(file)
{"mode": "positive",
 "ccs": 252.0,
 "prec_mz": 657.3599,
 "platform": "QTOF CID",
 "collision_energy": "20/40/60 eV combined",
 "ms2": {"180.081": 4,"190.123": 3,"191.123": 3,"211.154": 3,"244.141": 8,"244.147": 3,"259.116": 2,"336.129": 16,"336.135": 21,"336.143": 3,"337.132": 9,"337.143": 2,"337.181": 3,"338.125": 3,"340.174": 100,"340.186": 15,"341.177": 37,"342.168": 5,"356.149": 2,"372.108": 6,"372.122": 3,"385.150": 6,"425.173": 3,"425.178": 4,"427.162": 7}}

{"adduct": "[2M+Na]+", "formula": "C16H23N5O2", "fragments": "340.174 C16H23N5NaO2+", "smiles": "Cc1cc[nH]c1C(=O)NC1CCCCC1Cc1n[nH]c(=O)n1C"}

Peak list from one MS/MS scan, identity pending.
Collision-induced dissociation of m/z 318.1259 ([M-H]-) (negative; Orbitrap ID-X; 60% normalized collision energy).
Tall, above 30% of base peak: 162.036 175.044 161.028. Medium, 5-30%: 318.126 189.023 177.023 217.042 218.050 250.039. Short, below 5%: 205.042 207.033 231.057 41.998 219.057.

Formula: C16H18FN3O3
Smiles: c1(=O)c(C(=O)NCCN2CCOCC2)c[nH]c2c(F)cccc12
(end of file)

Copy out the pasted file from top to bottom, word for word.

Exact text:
{"mode": "positive",
 "ccs": 252.0,
 "prec_mz": 657.3599,
 "platform": "QTOF CID",
 "collision_energy": "20/40/60 eV combined",
 "ms2": {"180.081": 4,"190.123": 3,"191.123": 3,"211.154": 3,"244.141": 8,"244.147": 3,"259.116": 2,"336.129": 16,"336.135": 21,"336.143": 3,"337.132": 9,"337.143": 2,"337.181": 3,"338.125": 3,"340.174": 100,"340.186": 15,"341.177": 37,"342.168": 5,"356.149": 2,"372.108": 6,"372.122": 3,"385.150": 6,"425.173": 3,"425.178": 4,"427.162": 7}}

{"adduct": "[2M+Na]+", "formula": "C16H23N5O2", "fragments": "340.174 C16H23N5NaO2+", "smiles": "Cc1cc[nH]c1C(=O)NC1CCCCC1Cc1n[nH]c(=O)n1C"}

Peak list from one MS/MS scan, identity pending.
Collision-induced dissociation of m/z 318.1259 ([M-H]-) (negative; Orbitrap ID-X; 60% normalized collision energy).
Tall, above 30% of base peak: 162.036 175.044 161.028. Medium, 5-30%: 318.126 189.023 177.023 217.042 218.050 250.039. Short, below 5%: 205.042 207.033 231.057 41.998 219.057.

Formula: C16H18FN3O3
Smiles: c1(=O)c(C(=O)NCCN2CCOCC2)c[nH]c2c(F)cccc12